I’m not an avid science fiction reader, but I’m trying to change that. Great novels are very entertaining and enriching that after reading a few ones I realized I’m missing out big time. This novel was recommended by my friend Karl Krispin who considers Paul Auster one of the great American novelists. He’s totally right.
I found it intriguing that the book is about a writer who struggles to get his creative juices flowing again after an accident. It seems to be a metaphor for Paul Auster himself.
But the most surprising and interesting thing about the plot is that there is a plot within a plot within a plot. Auster writes about a writer who is also writing about a novel. The story plays out in 3 layers, and the way it told and written is quite simply mind-blowing.
Once I picked up the book I couldn’t stop reading it until the end.
Notes & Highlights
Grace had a regular nine-to-five job, and the weekends were her only chance to sleep in, to indulge in the luxury of waking up without an alarm clock.
…Put a fresh ink cartridge in my fountain pen, opened the notebook to the first page, and looked at the top line. I had no idea how to begin. The purpose of the exercise was not to write anything specific so much as to prove to myself that I still had it in me to write—which meant that it didn’t matter what I wrote, just so long as I wrote something.
the close call rattles him, and he can’t push the incident from his mind. As Hammett puts it: “He felt like somebody had taken the lid off life and let him look at the works.”
He will fight fire with fire, as it were, and without bothering to return home or say goodbye to his family, without even bothering to withdraw any money from the bank, he stands up from the table, goes to another city, and starts his life all over again.
He is a top young editor at a prestigious New York company, but the truth is that he prefers working with his hands.
I wasn’t sure how long I’d been at it, but I could feel myself beginning to run out of gas, so I put down my pen and stood up from the chair.
He had fought in the Pacific as an eighteen-year-old private at the end of World War II, and he belonged to that generation of men who considered it a point of honor never to feel sorry for themselves, who recoiled in disdain whenever anyone tried to fuss over them.
It always stimulates me to discover new examples of my own prejudice and stupidity, to realize that I don’t know half as much as I think I do.
“It doesn’t mean anything, Sid. Except that you’re a little off in the head. And I’m just as off as you are. We write books, don’t we? What else can you expect from people like us?”
He has to train himself not to think about the past.
then he must act as if he has just been born, pretend that he is no more burdened by the past than an infant is. He has memories, of course, but those memories are no longer relevant, no longer a part of the life that has begun for him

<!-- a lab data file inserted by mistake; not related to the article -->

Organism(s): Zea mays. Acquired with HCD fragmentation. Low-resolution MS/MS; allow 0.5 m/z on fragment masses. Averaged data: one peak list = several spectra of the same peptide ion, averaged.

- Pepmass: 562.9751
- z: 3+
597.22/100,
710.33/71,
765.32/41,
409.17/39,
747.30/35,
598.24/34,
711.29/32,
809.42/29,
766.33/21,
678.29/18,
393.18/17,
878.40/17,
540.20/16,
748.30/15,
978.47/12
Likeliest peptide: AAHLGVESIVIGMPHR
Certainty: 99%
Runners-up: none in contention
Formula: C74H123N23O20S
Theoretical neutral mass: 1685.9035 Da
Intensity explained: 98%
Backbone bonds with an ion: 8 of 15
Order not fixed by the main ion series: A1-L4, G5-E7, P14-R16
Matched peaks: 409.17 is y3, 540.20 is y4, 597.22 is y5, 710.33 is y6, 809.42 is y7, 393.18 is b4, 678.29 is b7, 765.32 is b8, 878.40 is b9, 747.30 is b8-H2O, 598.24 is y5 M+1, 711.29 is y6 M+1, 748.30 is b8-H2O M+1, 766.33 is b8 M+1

I’m sure you’ve read the stories about how some of them couldn’t stop eating. The starved ones. They’d thought about food for so long, they couldn’t help it. They ate until their stomachs burst, and they died.
I’m a fat man, he tells Nick, and fat men never die. It’s a law of nature. The world can punch us, but we don’t feel a thing. That’s why we have all this padding—to protect us from moments like this.
Nothing is certain in the realm of medical practice, least of all when it’s a question of knives cutting through the flesh of diseased bodies
I would much rather have found myself among the no-longer-living than the unborn. With so many historical enigmas to be solved, how not to feel curious about what the world had looked like in, say, the Athens of Socrates or the Virginia of Thomas Jefferson?
A celebration is held in your honor, and that same night you’re sent into the past to travel around the world for one year and observe your ancestors. You begin two hundred years before your birth, roughly seven generations back, and then gradually work your way home to the present. The purpose of the trip is to teach you humility and compassion, tolerance for your fellow men.
we’ll figure out something. That’s what everyone else does. We’re not stupid, Grace. We’ll find a way."
You’re lucky you don’t have any children, Sid. They’re nice when they’re small, but after that they break your heart and make you miserable. Five feet, that’s the maximum. They shouldn’t be allowed to grow any taller than that
Governments always need enemies, even when they’re not at war.
“Thoughts are real,” he said. “Words are real. Everything human is real, and sometimes we know things before they happen, even if we aren’t aware of it. We live in the present, but the future is inside us at every moment.